Fraud is a serious problem!
Organizations lose 5% of their revenue to fraud each year, according to Occupational Fraud 2022: A Report to the Nations from the Association of Certified Fraud Examiners (ACFE), with losses exceeding $3.6 billion. Asset misappropriation is the most common occupational fraud, albeit the least costly. Financial statement fraud is the least common fraud scheme, but also the most costly. Corruption falls in the middle of fraud schemes in terms of both percentage of cases and median losses.
The typical fraud case takes 12 months to detect, causing losses of $8,300 per month. The average (mean) loss per case is $1,783,000 worldwide, with a median loss of $117,000. In the United States and Canada, the mean loss per fraud case is $1,460,000, with a median loss of $120,000.
Think larger corporations are most at risk? Think again. ACFE reports that the median loss per case for small businesses (fewer than 100 employees) is $150,000 — higher than the median loss per case for all larger companies (more than 100 employees).
Fortunately, as the data suggests, the United States has mitigation measures, including federal and state laws, governmental oversight and fraud detection investigators. Yet, fraudsters have been consistently effective through the years, even with moves toward digital payments and technologies designed to thwart them. Developments like blockchain technology and cryptocurrency complicate matters for fraudsters and fraud examiners alike. But, overall, the last 10 years has seen a downward trend in both the median losses and median duration of occupational fraud.
Several procedures and controls are in place to combat fraud in accounting:
Fraud Prevention Plan
ACFE reasons that “all frauds, at their heart, are based upon breaches of trust.” Businesses must place trust in their employees, granting access to assets and vulnerabilities. The vast majority of workers will likely not abuse this trust. However, when even a tiny percentage of the 3.3-billion-person global labor force feels they can commit fraud without being caught, an enormous amount of harm can be done. Thus, transparency about anti-fraud controls and evidence of active detection through audits and monitoring software send a message to would-be criminals that they will be caught.
A plan encompasses all of the action items below and is disseminated to key stakeholders and all personnel within the organization.
Create a Culture of Integrity
In conjunction with a documented plan, senior management need a zero fraud-tolerance culture. Expectations for ethics and accountability must come from the top and be promoted with broad reach and high frequency. Because employees take cues from their superiors (all the way to the C-suite), lack of integrity trickles down through the ranks. For this reason, an open-door policy that encourages whistleblowing is a key cultural component. Employees should be able to make anonymous reports about questionable practices as well.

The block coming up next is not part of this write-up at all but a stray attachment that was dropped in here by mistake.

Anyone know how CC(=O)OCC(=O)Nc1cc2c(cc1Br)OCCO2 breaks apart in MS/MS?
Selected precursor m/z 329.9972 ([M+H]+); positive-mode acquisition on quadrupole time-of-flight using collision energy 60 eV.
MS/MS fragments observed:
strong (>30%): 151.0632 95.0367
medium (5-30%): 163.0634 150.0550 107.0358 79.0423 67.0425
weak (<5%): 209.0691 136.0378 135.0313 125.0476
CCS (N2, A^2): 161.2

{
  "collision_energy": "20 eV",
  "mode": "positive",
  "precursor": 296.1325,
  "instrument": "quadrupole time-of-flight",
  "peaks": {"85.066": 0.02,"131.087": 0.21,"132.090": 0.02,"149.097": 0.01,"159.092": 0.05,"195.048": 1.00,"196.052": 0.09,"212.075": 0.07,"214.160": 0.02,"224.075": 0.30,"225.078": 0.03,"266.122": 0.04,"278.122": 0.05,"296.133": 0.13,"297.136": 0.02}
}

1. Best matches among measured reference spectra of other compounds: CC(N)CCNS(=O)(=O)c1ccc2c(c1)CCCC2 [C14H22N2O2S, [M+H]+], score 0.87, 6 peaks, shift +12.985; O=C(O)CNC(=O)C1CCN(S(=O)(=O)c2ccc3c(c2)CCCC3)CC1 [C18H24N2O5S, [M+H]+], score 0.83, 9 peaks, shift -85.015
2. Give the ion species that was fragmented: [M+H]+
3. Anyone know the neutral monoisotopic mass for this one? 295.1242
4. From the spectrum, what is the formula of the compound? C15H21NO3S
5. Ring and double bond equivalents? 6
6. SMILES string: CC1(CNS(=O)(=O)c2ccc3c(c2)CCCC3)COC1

Code of Conduct
According to the Report to the Nations, this anti-fraud control is one of the most common and was shown to reduce the median loss from fraud by 40% — a sizable reduction. This control also correlated with a 33% reduction in the duration of fraud. Employees must know that they will meet high standards, which include ironclad avoidance of fraud.
Specific Detection Controls and Personnel
Transparency in detection controls is a highly effective deterrent. Controls may include software that monitors emails and financial activities, unplanned audits and surprise fraud assessments.
Employing experts in fraud control furthers the perception that getting away with wrongdoing will be impossible. Publishing information on LinkedIn, as well as communicating with recruiters about these measures, helps make organizations less attractive to crooks.
Ongoing Employee Training
Organizations that conducted fraud training for employees saw a 45% reduction in money lost per case and a 33% reduction in duration of fraud campaigns before discovery. Employees should be trained in red flags and what constitutes fraud, and they must be encouraged to report suspicious activity without fear of retribution. Also, someone within the organization, or perhaps a contracted third party, should be available for advice when uncertainty looms.
Training Starts in the MAcc Program
The Emporia State University Master of Accountancy (MAcc) online program includes an elective, Fraud Examination, that explores forensic accounting-related fraud, asset theft and financial statement misstatements. Topics include the nature of fraud, fraud prevention, detection methods, investigation procedure and types of fraud.
Given the high cost of fraud in financial loss and ruined organizational brands, this course is one more component that employers value in graduates. Graduates of an advanced degree in accountancy will be equipped to take on the fraud challenges of the modern day.
Learn more about Emporia State University’s online Master of Accountancy program.